The Commission heard for the need for greater enforcement of existing laws to protect workers and against discrimination. The Commission recommends the City explore ways to expand the use of “testers” and “secret shoppers” to proactively investigate and identify discrimination. This technique would send “testers” to businesses, landlords, or City agencies to identify disparate treatment based on race or other identities. The City currently uses a “secret shopper” program to assess language access at City agencies and the City Commission on Human Rights also uses testers to identify discrimination. The Commission recommends that the City continue to expand the use of testers, as well as set aside a designated budget for this program, to better identify and address discrimination across the city.
Advance Community Safety and Reform the Criminal Legal System
While the Commission’s proposals intend to put in motion a turn towards anti-marginalization, much more needs to change in our criminal legal system. Some changes to the criminal legal system require changes in state law and were therefore outside of the scope of this charter revision commission. Some changes require close evaluation and meticulous development that the Commission could not accomplish within its given timeframe.
The Commission recommends that City government pursue developing policies or changes in local law to address systemic racism within the criminal legal system. Specifically, the Commission recommends the City consider the following:
- Redefine NYPD’s mission. The NYPD’s mission in the Charter should be updated to remove problematic, overbroad and archaic language, and incorporate the goals stated in the New York City Police Reform and Reinvention Collaborative Draft Plan as well as the values laid out in the Commission’s proposed preamble.
- Restructure public safety agencies under a Department of Public Safety and reframe their missions using a public health lens. The Commission received numerous calls for the creation of a Department of Public Safety, which would consolidate public safety agencies under one roof. The Department of Public Safety would provide oversight over NYPD and shift away from deploying police as a default response to emergencies.
- Protect the rights of those justice-involved. Those incarcerated in our City jails should have their rights protected, and agencies should face consequences when those rights are violated. This includes accountability for violations of the Board of Corrections minimum standards of treatment for those incarcerated as well as violations of the City’s detainer law.
- Prohibit unnecessary criminal checks and bars for jobs, housing, City licenses and permits, City contracts, and services. The Commission heard powerful testimony from NYCHA tenants and formerly incarcerated community members on the discriminatory criminal bars that prevent them from maintaining stable housing. NYCHA has already begun changing its policies to give justice-involved tenants and applicants a fairer chance. The Commission recommends the City continue to take appropriate steps to change policies across government to eliminate criminal bars. Additionally, the Commission recommends the City explore legislation that will build on the Fair Chance Act to strengthen current provisions and ensure that City licensing and contracts do not discriminate on the basis of criminal history, as well as legislation to prevent discrimination on criminal history in housing. The Commission also recommends that the City advocate for changes at the state and federal levels to change NYCHA policies that exclude justice-involved individuals from public housing.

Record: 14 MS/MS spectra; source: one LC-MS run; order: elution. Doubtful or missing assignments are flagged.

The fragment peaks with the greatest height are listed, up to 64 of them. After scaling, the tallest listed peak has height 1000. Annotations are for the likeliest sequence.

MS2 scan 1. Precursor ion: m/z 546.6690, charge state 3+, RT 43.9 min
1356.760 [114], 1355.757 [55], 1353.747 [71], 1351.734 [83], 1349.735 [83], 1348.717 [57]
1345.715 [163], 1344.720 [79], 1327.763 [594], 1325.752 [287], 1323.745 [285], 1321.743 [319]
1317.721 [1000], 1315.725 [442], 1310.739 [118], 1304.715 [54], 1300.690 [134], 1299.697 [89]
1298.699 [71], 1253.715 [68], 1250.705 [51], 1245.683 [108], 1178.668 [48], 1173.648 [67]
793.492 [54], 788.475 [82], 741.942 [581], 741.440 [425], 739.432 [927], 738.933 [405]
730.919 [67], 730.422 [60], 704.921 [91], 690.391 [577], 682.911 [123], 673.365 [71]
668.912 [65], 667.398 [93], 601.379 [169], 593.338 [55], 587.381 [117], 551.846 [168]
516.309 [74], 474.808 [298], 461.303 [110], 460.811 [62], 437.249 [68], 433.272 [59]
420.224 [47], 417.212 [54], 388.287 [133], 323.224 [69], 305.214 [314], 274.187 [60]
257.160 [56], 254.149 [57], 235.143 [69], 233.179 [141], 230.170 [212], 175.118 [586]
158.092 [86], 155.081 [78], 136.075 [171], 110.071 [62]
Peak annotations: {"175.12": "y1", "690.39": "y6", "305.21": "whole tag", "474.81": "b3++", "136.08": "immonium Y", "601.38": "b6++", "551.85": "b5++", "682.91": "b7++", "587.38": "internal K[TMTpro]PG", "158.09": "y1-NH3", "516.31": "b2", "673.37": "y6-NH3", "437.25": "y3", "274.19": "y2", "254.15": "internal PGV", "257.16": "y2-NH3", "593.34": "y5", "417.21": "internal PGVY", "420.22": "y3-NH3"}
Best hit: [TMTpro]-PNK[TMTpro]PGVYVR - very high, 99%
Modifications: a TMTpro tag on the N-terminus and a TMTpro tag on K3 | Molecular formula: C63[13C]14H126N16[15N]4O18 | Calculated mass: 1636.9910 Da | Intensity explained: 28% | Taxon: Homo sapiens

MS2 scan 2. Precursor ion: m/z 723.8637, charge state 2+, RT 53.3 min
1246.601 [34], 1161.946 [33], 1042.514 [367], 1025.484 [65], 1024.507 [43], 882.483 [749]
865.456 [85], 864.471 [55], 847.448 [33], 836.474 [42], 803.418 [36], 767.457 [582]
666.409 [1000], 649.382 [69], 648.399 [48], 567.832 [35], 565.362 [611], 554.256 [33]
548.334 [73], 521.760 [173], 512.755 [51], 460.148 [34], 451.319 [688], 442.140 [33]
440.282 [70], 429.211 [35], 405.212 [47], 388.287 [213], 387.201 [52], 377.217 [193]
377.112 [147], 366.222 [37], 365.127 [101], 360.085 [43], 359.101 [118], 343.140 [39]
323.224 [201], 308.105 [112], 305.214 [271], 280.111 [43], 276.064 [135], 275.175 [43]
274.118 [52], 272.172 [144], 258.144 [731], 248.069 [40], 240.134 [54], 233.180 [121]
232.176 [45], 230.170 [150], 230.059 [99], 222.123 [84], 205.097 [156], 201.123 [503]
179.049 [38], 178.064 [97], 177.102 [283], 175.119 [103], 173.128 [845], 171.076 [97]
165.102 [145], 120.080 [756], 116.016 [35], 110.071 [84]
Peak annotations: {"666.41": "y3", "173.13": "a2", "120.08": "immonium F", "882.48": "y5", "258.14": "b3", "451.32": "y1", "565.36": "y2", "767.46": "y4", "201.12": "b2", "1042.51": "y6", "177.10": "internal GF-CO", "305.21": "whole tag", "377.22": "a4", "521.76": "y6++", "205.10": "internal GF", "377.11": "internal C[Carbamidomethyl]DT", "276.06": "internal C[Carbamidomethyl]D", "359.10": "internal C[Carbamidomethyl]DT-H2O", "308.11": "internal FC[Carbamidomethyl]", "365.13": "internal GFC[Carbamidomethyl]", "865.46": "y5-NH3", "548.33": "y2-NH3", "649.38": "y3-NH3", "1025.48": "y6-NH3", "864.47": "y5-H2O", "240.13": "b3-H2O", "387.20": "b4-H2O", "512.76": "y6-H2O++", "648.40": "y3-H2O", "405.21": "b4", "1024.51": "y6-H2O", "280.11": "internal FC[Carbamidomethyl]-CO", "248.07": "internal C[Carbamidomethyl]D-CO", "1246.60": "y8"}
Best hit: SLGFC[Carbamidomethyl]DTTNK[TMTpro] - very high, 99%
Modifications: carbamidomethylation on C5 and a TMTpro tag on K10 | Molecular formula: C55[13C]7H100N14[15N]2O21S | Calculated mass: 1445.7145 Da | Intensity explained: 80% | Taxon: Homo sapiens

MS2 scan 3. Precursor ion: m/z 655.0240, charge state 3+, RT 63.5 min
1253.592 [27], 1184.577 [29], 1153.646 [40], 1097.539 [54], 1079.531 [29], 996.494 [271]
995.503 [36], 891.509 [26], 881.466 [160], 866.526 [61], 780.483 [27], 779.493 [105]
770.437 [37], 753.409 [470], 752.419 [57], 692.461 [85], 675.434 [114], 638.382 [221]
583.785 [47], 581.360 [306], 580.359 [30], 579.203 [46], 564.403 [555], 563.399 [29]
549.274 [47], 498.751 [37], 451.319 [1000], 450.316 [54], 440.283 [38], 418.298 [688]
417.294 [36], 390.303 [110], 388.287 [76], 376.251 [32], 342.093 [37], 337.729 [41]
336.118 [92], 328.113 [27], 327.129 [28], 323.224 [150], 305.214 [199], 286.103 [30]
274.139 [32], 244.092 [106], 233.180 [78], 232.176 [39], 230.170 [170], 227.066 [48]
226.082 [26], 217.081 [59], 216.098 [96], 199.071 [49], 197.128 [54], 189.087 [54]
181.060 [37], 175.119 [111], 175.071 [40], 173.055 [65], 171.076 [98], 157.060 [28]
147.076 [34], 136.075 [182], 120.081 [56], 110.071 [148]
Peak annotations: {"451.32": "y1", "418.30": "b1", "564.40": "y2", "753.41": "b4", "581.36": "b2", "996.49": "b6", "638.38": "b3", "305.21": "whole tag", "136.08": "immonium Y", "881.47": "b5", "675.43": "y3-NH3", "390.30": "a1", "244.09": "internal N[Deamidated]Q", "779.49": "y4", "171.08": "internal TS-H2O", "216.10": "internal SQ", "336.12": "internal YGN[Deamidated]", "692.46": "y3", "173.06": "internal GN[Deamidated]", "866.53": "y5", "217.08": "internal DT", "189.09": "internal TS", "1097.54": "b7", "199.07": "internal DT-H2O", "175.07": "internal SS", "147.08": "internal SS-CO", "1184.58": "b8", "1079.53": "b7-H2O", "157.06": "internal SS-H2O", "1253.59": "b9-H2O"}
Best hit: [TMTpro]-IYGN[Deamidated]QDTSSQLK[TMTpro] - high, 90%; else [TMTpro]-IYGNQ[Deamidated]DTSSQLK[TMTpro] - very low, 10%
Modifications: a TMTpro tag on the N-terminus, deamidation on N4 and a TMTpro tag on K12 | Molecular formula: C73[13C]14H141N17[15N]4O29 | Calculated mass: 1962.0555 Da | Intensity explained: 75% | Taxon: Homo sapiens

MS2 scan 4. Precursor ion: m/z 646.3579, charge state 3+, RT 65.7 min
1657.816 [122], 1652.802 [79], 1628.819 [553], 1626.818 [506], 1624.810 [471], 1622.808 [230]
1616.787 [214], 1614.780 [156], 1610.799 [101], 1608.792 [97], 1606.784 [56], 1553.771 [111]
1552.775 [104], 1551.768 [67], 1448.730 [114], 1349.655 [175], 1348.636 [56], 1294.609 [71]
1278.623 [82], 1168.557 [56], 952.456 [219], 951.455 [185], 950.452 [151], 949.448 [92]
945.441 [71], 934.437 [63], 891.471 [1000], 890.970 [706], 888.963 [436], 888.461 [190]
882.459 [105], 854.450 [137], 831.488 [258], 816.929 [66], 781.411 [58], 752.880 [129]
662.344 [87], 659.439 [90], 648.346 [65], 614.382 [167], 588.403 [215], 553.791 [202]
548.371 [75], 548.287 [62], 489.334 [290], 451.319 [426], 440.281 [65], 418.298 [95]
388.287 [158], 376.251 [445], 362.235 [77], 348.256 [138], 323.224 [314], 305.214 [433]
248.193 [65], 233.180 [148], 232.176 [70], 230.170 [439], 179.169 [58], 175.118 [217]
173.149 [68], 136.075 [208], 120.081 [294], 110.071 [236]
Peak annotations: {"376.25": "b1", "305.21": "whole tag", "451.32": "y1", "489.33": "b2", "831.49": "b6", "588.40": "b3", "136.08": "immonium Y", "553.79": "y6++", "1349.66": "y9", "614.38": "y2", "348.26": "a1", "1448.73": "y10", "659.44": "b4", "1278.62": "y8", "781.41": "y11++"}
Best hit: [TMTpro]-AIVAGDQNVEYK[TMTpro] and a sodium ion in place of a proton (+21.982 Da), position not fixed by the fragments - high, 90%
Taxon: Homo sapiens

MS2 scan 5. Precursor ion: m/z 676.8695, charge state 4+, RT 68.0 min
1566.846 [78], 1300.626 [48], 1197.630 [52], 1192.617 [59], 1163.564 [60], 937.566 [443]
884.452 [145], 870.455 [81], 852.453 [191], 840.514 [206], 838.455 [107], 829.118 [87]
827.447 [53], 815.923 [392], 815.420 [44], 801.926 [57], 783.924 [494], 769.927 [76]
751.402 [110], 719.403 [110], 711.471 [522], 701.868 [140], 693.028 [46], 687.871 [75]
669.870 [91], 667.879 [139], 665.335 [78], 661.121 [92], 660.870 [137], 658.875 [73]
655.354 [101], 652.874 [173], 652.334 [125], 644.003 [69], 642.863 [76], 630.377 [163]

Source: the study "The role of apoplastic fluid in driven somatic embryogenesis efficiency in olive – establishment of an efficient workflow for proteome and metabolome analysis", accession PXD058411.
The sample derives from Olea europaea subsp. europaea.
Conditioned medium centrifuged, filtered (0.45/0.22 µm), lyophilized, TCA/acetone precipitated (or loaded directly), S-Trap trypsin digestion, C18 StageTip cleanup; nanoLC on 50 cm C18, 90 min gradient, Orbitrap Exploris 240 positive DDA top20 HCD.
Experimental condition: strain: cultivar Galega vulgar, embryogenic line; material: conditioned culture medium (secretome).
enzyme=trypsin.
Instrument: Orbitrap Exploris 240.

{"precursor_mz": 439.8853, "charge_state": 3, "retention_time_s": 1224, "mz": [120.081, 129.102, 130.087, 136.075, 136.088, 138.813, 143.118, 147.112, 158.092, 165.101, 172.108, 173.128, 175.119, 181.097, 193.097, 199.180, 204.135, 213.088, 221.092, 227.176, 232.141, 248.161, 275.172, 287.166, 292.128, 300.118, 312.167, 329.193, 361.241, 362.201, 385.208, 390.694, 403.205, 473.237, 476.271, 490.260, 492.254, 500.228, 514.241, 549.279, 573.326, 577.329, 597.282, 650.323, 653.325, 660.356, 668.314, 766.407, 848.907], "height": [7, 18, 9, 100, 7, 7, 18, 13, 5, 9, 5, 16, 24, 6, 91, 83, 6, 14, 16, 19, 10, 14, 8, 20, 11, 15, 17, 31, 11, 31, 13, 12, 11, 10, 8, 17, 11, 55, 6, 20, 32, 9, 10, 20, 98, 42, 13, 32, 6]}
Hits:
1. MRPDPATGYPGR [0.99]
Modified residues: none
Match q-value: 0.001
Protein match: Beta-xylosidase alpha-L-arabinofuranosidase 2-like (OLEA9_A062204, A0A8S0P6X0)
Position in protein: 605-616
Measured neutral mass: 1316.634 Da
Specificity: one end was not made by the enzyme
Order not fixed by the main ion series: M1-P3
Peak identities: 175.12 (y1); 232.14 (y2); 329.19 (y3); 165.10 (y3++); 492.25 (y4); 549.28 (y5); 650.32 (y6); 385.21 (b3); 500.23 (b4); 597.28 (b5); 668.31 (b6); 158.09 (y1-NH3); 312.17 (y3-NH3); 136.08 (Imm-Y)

The Commission also recommends that the City advocate at the state level for additional changes in law to increase accountability and transparency for police, District Attorneys’ Offices, and prisons; prohibit unnecessary criminal bars; end mass incarceration; end the criminalization of poverty; and move away from punitive enforcement.
Basic Human Rights and Food Justice
The next step in fully actualizing a society in which race is no longer a determinant of economic, political, social, or psychological outcomes is to ensure basic standards of dignity and humanity for all New Yorkers. True public safety is not about enforcement after harm is done, it is about creating the conditions to prevent those harms from happening in the first place. Therefore, reversing patterns of marginalization alone is insufficient to achieve our vision. In addition to much needed reforms to the criminal legal system, the Commission believes that positive structures must also be in place to promote public health and community safety. The Commission believes that every human being is entitled to a dignified life, which includes a right to basic human needs such as food, clothing, and shelter. In particular, the issue of food injustice is one that disproportionately impacts BIPOC communities in New York City. The Commission heard from urban farmers, public health advocates, and community activists who spoke about food insecurity worsened by the pandemic, food deserts in BIPOC neighborhoods, and the need to invest in care work including health care, mental health care, home health care and childcare. Food justice has always been a racial justice issue, from the Black Panthers’ free breakfast program for children in the 1960s to the BIPOC women-led mutual aid efforts to feed our most vulnerable neighbors during the height of the COVID-19 pandemic.